Johannes Blommers studied at the Fine Art Academy of The Hague in 1863. It was here that he became friends with Willem Maris, with whom he made a trip along the Rhine valley in 1865. Upon his return to Holland, he submitted a work to the Living Masters exhibition in Amsterdam. The painting was hung next to work of Jozef Israels. However, it was only later that year that the two artists met on the beach in Schevingen where they both were working. This became the basis of a life long friendship.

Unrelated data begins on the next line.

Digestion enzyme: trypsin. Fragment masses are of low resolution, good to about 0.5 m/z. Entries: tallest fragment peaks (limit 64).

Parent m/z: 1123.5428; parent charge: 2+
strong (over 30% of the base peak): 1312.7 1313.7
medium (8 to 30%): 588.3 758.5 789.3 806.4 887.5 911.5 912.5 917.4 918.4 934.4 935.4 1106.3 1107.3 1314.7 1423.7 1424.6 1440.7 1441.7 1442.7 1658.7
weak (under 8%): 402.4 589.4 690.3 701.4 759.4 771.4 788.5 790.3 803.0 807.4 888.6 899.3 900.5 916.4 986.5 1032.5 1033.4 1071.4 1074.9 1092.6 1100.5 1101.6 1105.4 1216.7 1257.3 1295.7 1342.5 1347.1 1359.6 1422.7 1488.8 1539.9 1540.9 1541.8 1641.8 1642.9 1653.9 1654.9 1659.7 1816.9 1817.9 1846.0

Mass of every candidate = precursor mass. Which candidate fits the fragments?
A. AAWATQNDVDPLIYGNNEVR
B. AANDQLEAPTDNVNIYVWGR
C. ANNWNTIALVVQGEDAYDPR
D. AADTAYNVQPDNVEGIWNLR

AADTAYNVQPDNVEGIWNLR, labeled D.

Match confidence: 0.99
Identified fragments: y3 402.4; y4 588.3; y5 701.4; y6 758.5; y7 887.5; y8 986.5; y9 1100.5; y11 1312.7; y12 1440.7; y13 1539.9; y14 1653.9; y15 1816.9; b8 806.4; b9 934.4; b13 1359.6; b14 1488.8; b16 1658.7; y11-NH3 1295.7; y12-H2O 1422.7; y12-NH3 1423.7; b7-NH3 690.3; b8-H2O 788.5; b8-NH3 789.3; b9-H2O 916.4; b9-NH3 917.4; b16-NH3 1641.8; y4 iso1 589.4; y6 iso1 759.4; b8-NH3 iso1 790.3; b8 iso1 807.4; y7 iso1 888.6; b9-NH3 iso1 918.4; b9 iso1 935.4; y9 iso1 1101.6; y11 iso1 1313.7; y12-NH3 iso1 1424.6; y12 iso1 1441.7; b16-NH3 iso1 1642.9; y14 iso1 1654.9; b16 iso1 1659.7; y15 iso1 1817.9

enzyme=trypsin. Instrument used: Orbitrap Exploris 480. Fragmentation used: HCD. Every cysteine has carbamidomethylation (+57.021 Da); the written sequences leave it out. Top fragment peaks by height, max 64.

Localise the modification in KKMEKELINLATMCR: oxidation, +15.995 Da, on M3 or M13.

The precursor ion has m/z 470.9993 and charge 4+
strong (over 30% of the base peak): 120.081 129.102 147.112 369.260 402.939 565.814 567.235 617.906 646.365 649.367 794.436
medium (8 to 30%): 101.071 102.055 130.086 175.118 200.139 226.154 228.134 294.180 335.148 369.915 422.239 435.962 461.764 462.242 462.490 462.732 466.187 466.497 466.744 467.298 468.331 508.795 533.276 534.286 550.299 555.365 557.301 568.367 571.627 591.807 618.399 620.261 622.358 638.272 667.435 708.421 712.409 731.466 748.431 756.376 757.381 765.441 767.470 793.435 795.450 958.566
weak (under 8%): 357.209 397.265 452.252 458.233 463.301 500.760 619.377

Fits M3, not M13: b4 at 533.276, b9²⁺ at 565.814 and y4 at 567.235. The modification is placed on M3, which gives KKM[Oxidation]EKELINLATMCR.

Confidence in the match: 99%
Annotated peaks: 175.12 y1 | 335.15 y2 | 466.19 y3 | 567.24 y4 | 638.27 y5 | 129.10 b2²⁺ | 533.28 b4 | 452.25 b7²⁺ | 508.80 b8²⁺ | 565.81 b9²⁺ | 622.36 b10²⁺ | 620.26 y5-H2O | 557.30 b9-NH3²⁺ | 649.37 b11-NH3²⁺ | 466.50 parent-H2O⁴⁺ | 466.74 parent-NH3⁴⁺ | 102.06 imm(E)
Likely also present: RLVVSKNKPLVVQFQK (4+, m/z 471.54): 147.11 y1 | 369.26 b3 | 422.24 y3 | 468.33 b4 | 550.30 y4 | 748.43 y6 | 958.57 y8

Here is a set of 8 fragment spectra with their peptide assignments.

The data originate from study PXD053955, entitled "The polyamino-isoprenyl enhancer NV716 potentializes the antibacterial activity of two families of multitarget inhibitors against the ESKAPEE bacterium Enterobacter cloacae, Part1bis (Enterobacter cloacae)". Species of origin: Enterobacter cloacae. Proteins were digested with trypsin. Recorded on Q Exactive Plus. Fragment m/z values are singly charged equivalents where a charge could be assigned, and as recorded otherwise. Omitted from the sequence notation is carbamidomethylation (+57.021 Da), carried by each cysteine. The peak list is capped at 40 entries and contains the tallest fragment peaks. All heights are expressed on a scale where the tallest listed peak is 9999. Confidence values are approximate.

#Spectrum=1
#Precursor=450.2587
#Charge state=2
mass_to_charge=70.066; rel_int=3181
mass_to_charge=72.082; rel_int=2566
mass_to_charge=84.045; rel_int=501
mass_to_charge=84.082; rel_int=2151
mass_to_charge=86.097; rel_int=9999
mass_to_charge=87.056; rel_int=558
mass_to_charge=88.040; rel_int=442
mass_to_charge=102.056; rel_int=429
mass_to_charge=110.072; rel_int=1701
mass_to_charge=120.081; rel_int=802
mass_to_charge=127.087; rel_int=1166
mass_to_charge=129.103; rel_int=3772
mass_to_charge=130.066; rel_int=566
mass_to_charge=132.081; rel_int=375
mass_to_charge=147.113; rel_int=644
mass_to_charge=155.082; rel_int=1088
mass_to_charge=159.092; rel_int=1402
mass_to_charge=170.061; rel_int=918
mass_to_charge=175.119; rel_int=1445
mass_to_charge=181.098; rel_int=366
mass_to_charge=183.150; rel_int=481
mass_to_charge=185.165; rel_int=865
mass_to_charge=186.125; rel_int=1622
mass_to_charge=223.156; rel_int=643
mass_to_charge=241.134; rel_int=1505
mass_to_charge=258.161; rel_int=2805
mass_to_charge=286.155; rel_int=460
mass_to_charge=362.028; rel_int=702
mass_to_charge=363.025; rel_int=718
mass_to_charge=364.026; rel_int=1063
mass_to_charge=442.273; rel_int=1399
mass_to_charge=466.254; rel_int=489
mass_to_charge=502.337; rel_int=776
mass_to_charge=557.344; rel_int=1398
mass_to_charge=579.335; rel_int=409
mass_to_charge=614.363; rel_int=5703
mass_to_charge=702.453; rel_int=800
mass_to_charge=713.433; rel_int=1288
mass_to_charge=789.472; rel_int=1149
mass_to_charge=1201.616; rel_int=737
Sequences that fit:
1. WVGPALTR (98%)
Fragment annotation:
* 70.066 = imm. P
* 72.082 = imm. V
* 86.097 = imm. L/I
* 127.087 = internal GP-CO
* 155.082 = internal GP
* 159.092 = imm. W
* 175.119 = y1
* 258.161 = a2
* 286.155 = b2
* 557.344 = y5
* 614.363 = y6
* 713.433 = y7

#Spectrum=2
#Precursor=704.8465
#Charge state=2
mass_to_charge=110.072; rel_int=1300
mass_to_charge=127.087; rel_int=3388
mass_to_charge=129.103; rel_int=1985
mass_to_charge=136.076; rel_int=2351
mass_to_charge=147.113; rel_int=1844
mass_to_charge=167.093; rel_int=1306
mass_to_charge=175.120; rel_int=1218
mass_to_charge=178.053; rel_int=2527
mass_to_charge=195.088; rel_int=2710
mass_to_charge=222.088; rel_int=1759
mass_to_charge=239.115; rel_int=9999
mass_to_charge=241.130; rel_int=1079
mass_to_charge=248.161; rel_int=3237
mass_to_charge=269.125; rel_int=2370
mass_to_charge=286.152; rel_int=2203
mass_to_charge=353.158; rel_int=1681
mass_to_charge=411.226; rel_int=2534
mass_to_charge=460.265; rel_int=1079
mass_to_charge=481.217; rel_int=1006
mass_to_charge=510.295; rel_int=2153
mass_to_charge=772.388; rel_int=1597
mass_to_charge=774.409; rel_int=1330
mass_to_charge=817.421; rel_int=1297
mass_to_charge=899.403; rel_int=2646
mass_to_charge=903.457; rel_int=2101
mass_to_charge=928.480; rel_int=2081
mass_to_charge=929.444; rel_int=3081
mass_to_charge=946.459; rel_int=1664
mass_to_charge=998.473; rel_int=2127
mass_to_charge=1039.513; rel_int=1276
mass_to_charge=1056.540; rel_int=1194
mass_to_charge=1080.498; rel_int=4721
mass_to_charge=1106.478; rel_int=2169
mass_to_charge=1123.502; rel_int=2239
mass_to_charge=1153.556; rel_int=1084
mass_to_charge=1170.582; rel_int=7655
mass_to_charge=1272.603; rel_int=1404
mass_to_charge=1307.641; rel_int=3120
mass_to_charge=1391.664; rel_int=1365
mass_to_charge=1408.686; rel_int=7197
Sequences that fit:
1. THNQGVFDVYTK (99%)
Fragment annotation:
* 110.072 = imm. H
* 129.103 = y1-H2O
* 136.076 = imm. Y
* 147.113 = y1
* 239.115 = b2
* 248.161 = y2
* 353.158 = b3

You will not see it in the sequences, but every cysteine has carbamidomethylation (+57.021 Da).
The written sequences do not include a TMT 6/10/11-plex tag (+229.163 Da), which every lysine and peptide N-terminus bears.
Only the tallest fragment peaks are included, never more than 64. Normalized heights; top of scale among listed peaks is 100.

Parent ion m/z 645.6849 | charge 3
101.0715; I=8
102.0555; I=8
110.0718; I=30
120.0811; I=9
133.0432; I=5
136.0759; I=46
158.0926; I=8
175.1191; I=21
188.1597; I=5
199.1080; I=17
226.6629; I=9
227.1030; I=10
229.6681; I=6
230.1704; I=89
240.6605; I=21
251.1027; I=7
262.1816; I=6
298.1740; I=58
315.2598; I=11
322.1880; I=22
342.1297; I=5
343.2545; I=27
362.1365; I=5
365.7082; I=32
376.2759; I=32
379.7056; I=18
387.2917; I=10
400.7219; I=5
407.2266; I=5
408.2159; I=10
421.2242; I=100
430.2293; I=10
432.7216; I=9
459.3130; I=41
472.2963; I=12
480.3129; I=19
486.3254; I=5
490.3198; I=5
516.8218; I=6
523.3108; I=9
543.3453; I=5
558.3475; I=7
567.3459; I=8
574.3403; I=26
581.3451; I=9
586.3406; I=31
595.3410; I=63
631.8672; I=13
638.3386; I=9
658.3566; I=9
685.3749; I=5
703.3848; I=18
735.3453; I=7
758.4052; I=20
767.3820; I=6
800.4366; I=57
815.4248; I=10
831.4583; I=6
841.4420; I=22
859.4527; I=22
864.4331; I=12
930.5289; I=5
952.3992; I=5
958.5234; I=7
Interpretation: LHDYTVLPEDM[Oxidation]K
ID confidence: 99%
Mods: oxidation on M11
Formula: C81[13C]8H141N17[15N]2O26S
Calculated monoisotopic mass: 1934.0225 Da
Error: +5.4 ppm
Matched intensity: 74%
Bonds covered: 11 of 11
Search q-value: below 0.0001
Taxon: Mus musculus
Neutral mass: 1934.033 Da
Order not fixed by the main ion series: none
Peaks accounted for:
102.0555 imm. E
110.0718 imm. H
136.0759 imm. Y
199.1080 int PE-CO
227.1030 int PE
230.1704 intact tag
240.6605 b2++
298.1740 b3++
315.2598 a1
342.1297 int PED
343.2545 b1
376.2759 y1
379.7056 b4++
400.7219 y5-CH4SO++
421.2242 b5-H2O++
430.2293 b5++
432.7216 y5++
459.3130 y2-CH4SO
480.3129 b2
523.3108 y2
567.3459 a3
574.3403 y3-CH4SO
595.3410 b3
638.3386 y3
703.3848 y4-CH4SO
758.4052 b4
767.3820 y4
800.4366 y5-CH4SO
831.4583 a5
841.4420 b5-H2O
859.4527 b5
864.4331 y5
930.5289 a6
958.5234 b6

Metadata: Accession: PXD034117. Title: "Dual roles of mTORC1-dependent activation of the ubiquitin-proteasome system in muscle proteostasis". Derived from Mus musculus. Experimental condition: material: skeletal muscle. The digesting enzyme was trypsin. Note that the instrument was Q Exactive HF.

The simple life of the fishermen and farmers from Katwijk on the Sea and Scheveningen were the focal point of the paintings and watercolors of Blommers. The inspiration for Blommers was in fact Jozef Israels, but, unlike Israels, Blommers depicted his subjects in a way that avoided their daily hardships. Instead, he chose to focus on the noble joy in the lives of his subjects. During his life, Blommers received a number of awards and medals, and was popular with collectors in North America and England. In fact, he was one of the most collected artists of The Hague School.